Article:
I love tight twisty roads and the MT shines here, the MT is not overly light at 213kg, but feels nowhere near that and flicks from side to side with minimal rider input and fells well planted and stable, even when encountering some nasty raised tarmac sections mid corner the MT powers through.
The CFMoto’s engine has just enough grunt to make riding exciting, with 62Nm available at 7000rpm and driving out of corners you can pin the throttle without fear of high-siding, making use of every one of those 55 horses. In fact, the power is there from tick over and it’s not one of those engines that you really need to flog to get the most out of it.
In saying that, at 6000rpm the power really come into the meaty part of the rev-range and this is where the fun is at. It’s even possible to get a wheelie out of the mid-range parallel-twin, with the help of a few revs and a bit of clutch action.
Another positive on this budget bike are the brakes, you get two 300mm steel discs with twin-piston calipers, the brakes are made by Spanish J.Juan, which to be honest I’ve never heard of, but they work really well, they offer good power and feel at the lever, plus are fitted with a Continental ABS system. I grabbed a handful of brake on a gravel road and the ABS did what it was supposed to do so I ticked it off the list as tested.
After doing a day ride with my mate Graham on his Fireblade, I know who was fresher at the end and I was happy to not have the stiff neck. I think that this type adventure/touring style of bikes are getting more popular, especially with the riding conditions we are faced with in Australia and our heavily policed roads, you can have some fun on a bike like this without breaking the speed limits too much and feel a lot more relaxed doing it.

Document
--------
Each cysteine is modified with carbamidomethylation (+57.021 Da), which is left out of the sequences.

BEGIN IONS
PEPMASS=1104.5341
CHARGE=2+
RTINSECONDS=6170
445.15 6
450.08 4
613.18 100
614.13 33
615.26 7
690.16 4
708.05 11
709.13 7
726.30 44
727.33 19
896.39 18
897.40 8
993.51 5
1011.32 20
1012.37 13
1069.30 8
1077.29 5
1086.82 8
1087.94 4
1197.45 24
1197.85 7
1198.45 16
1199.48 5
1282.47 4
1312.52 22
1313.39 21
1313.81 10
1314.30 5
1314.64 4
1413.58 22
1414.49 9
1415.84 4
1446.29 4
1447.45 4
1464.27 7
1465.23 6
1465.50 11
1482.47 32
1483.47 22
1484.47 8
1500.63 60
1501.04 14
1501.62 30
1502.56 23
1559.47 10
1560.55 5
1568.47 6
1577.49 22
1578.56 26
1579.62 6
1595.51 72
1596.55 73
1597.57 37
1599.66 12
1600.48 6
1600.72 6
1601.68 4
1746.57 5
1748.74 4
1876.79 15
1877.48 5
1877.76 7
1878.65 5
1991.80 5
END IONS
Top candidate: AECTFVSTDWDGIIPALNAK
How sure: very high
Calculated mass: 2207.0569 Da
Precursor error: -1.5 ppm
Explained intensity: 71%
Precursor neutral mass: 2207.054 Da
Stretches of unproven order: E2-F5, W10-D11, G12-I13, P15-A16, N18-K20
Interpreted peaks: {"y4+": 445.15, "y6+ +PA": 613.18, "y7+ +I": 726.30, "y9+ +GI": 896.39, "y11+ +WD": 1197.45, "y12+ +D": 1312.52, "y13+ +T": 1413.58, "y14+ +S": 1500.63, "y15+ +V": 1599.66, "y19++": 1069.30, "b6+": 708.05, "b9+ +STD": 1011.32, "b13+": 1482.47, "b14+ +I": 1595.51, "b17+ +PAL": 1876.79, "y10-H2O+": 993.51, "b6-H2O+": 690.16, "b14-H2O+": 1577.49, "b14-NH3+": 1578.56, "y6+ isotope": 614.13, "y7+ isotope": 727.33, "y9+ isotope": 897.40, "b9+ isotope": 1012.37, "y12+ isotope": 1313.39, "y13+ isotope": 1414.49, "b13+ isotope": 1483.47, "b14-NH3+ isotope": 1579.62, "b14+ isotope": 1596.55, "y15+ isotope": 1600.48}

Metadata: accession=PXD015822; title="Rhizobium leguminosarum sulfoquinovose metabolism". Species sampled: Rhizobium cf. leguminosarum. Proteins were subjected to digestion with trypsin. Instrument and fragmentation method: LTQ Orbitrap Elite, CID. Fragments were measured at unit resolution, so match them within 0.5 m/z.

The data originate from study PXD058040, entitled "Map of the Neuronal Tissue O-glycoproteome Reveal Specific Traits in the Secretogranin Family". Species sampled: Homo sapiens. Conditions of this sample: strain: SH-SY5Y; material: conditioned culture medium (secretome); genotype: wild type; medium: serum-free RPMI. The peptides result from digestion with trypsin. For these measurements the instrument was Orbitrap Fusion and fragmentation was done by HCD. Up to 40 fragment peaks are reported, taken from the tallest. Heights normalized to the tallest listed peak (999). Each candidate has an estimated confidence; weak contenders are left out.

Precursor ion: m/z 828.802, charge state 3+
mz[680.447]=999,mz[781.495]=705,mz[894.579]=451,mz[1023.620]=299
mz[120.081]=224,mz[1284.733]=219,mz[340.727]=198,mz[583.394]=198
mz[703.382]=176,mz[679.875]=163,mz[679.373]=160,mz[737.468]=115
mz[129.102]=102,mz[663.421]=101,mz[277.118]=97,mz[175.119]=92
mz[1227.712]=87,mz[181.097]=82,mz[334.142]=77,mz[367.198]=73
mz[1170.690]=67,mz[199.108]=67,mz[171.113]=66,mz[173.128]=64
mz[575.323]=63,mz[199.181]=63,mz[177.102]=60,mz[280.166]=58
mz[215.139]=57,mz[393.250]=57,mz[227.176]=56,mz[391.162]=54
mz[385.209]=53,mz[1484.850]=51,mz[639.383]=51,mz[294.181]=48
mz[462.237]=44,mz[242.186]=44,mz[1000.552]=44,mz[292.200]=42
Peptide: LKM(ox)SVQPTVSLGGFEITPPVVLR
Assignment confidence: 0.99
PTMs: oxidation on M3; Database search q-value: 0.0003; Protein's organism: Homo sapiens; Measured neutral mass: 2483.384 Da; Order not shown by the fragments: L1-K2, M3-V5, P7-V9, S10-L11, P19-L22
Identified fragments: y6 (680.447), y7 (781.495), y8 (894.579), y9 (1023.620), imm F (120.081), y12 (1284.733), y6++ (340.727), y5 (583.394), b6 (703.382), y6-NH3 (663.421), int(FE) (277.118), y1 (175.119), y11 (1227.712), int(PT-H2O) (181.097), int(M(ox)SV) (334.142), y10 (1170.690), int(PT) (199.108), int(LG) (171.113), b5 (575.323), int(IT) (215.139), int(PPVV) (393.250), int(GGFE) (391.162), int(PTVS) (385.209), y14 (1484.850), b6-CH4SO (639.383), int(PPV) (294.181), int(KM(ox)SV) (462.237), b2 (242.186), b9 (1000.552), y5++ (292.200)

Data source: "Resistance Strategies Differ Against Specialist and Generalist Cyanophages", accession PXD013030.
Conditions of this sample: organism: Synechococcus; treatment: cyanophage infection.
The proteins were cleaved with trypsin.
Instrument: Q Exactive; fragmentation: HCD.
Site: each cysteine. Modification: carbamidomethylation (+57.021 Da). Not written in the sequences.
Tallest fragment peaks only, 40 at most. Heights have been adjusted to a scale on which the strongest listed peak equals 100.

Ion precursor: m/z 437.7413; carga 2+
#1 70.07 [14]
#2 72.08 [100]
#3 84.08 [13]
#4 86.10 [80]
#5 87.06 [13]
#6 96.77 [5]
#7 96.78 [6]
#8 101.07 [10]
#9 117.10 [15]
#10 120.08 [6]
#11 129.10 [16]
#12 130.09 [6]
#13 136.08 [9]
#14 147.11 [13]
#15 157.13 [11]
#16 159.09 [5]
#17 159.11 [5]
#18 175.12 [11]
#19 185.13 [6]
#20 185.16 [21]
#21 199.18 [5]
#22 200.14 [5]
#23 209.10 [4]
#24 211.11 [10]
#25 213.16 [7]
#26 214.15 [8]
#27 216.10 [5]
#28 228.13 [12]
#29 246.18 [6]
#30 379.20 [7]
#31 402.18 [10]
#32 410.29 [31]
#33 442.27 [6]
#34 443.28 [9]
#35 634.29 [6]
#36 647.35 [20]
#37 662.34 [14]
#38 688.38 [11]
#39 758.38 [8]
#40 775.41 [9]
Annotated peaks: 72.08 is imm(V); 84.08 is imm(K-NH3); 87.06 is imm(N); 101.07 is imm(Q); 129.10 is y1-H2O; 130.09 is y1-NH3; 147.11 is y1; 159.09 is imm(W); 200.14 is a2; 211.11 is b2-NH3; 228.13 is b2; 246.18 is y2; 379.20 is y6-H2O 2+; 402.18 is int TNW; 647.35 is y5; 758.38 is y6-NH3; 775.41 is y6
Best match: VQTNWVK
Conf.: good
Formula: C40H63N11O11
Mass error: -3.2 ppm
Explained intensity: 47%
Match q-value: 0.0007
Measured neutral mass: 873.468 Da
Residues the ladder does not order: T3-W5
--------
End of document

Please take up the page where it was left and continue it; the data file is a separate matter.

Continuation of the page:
There is a fair bit of competition for a bike like this, with the main contenders being the Suzuki V-Strom 650 and the Kawasaki Versys 650, which the CFMoto engine is a good copy of, but these Japanese bike are around $3000 more expensive. I guess the main challenge for CFMoto dealers will be to get people to test ride these bikes and see how good they really are for such a budget price.
TECH TALK: 2017 CFMOTO 650MT
The CFMoto MT engine is basically a copy of the Kawasaki’s own 650cc parallel-twin, eight-valve engine, from their ER6 bike. This motor has been painstakingly copied even down to the same engine mount positions, which CFMoto seem quite happy to replicate down to amazing similarities.
The CFMoto is 649.3cc and has a 180-degree crankshaft, which puts out a handy 62Nm at 7000rpm. All Australian delivered bikes are LAMS-legal and produce 41.5kW at the crank at 9500rpm, but they may bring in a full powered version if there is demand. I’m told that the LAMS restrictor is only a stop on the butterfly valve so I can’t see it being a huge drama to remove, when you get a full licence that is…
The full power version adds an extra 4.5kw across the rev range so it’s not a massive difference anyway. The fuel is supplied by a Bosch ECU for its injection, which are matched to dual 36mm UAES throttle bodies, the older model had 38mm ITT items, which helps smooth out the power and provide more fuel economy, handy on a tour/adventure bike like this.
Specifications: 2017 CFMoto 650MT
Price: $6990 Ride-Away ($7500 as tested Ride-Away with panniers)
Warranty: Two years/unlimited kilometre
Colours: White / Blue
Claimed power: 41.5kw [55.6hp]@9,500rpm (LAMS Restricted)
Claimed torque: 62Nm [45.72ftlb]@7,000rpm
Dry weight: 213kg
Fuel capacity: 18L
Engine: Liquid-cooled, DOHC, eight-valve, parallel-twin four-stroke, 180-degree crankshaft, 649.3cc, Bosch Fuel injection, dual 38mm throttles bodies
Gearbox: Six speed
Clutch: Multiplate wet
Final drive: Sealed chain
Chassis: Tubular steel diamond frame employing engine as fully-stressed member
Suspension: USD fork (max travel 140mm) Extruded steel swingarm with tubular steel bracing, cantilever monoshock (max. travel 145mm)
Brakes: 2 x 300mm steel discs with twin-piston calipers with Continental ABS system, rear 1 x 240mm single disc with single-piston caliper
Wheels & Tyres: 120/70ZR17, 3.5 x 17 MT alloy (f) and 160/60ZR17, 4.5 x 17 MT alloy (r)
Seat height: 840mm
Instruments: Digital display